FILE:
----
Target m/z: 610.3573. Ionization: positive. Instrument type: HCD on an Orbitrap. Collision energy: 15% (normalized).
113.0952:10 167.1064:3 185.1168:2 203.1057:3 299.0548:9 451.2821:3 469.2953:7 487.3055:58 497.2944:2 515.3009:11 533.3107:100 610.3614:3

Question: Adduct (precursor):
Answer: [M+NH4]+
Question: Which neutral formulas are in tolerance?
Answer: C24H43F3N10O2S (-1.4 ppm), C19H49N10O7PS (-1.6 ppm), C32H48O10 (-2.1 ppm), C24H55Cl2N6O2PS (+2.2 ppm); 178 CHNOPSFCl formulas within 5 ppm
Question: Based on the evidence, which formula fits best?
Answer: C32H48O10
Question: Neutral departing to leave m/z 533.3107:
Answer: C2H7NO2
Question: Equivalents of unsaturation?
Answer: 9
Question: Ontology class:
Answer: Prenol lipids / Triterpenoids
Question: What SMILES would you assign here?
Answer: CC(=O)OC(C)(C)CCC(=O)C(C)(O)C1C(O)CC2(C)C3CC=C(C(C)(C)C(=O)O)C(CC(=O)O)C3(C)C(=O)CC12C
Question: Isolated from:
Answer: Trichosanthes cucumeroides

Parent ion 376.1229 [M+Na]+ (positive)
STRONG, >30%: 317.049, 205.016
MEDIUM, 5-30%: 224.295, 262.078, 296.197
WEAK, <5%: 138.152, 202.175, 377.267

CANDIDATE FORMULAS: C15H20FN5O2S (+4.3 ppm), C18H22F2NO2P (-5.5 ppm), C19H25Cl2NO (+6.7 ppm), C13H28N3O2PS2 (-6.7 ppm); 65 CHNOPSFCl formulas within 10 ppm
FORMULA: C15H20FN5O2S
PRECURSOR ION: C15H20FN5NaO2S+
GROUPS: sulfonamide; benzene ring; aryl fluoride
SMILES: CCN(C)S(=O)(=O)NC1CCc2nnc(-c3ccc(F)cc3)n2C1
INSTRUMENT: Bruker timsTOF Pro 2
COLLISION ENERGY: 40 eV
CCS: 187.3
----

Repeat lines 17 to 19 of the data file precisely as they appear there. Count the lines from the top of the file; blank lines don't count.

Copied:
Question: Isolated from:
Answer: Trichosanthes cucumeroides

Parent ion 376.1229 [M+Na]+ (positive)